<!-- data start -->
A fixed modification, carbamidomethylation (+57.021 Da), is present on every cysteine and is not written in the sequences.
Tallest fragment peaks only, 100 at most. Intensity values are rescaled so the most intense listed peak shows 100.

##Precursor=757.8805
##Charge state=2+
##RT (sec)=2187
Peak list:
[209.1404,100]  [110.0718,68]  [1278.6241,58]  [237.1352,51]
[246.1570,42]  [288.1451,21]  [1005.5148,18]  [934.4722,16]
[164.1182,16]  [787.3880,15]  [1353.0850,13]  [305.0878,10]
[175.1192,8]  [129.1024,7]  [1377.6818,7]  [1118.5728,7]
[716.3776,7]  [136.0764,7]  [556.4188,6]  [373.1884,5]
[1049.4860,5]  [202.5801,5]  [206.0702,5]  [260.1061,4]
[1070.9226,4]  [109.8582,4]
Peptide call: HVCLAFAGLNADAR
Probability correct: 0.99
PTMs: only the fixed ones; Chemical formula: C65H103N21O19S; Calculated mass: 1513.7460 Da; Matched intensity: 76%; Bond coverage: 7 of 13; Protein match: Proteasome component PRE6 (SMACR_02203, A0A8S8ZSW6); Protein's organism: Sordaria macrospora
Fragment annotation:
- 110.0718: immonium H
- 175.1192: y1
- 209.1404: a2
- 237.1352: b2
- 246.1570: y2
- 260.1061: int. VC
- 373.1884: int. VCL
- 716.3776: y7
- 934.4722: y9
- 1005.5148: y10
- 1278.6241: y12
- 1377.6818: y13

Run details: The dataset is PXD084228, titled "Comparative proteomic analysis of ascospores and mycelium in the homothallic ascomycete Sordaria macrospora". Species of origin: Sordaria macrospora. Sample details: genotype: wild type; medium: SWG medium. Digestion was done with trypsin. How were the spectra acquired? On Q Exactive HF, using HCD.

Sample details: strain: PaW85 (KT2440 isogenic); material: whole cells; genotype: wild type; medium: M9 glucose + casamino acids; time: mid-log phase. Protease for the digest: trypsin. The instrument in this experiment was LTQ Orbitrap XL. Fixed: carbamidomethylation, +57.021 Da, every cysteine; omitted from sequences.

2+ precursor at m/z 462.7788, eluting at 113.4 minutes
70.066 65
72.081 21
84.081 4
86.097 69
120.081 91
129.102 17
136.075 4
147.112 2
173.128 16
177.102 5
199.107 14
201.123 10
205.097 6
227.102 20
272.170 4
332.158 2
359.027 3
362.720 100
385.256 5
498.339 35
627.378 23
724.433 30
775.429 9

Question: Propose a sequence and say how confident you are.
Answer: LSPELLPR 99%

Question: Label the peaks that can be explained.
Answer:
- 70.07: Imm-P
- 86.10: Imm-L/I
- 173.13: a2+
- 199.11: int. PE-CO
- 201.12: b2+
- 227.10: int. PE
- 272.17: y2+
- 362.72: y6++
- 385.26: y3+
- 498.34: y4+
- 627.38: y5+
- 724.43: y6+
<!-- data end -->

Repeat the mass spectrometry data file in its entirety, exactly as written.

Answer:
A fixed modification, carbamidomethylation (+57.021 Da), is present on every cysteine and is not written in the sequences.
Tallest fragment peaks only, 100 at most. Intensity values are rescaled so the most intense listed peak shows 100.

##Precursor=757.8805
##Charge state=2+
##RT (sec)=2187
Peak list:
[209.1404,100]  [110.0718,68]  [1278.6241,58]  [237.1352,51]
[246.1570,42]  [288.1451,21]  [1005.5148,18]  [934.4722,16]
[164.1182,16]  [787.3880,15]  [1353.0850,13]  [305.0878,10]
[175.1192,8]  [129.1024,7]  [1377.6818,7]  [1118.5728,7]
[716.3776,7]  [136.0764,7]  [556.4188,6]  [373.1884,5]
[1049.4860,5]  [202.5801,5]  [206.0702,5]  [260.1061,4]
[1070.9226,4]  [109.8582,4]
Peptide call: HVCLAFAGLNADAR
Probability correct: 0.99
PTMs: only the fixed ones; Chemical formula: C65H103N21O19S; Calculated mass: 1513.7460 Da; Matched intensity: 76%; Bond coverage: 7 of 13; Protein match: Proteasome component PRE6 (SMACR_02203, A0A8S8ZSW6); Protein's organism: Sordaria macrospora
Fragment annotation:
- 110.0718: immonium H
- 175.1192: y1
- 209.1404: a2
- 237.1352: b2
- 246.1570: y2
- 260.1061: int. VC
- 373.1884: int. VCL
- 716.3776: y7
- 934.4722: y9
- 1005.5148: y10
- 1278.6241: y12
- 1377.6818: y13

Run details: The dataset is PXD084228, titled "Comparative proteomic analysis of ascospores and mycelium in the homothallic ascomycete Sordaria macrospora". Species of origin: Sordaria macrospora. Sample details: genotype: wild type; medium: SWG medium. Digestion was done with trypsin. How were the spectra acquired? On Q Exactive HF, using HCD.

Sample details: strain: PaW85 (KT2440 isogenic); material: whole cells; genotype: wild type; medium: M9 glucose + casamino acids; time: mid-log phase. Protease for the digest: trypsin. The instrument in this experiment was LTQ Orbitrap XL. Fixed: carbamidomethylation, +57.021 Da, every cysteine; omitted from sequences.

2+ precursor at m/z 462.7788, eluting at 113.4 minutes
70.066 65
72.081 21
84.081 4
86.097 69
120.081 91
129.102 17
136.075 4
147.112 2
173.128 16
177.102 5
199.107 14
201.123 10
205.097 6
227.102 20
272.170 4
332.158 2
359.027 3
362.720 100
385.256 5
498.339 35
627.378 23
724.433 30
775.429 9

Question: Propose a sequence and say how confident you are.
Answer: LSPELLPR 99%

Question: Label the peaks that can be explained.
Answer:
- 70.07: Imm-P
- 86.10: Imm-L/I
- 173.13: a2+
- 199.11: int. PE-CO
- 201.12: b2+
- 227.10: int. PE
- 272.17: y2+
- 362.72: y6++
- 385.26: y3+
- 498.34: y4+
- 627.38: y5+
- 724.43: y6+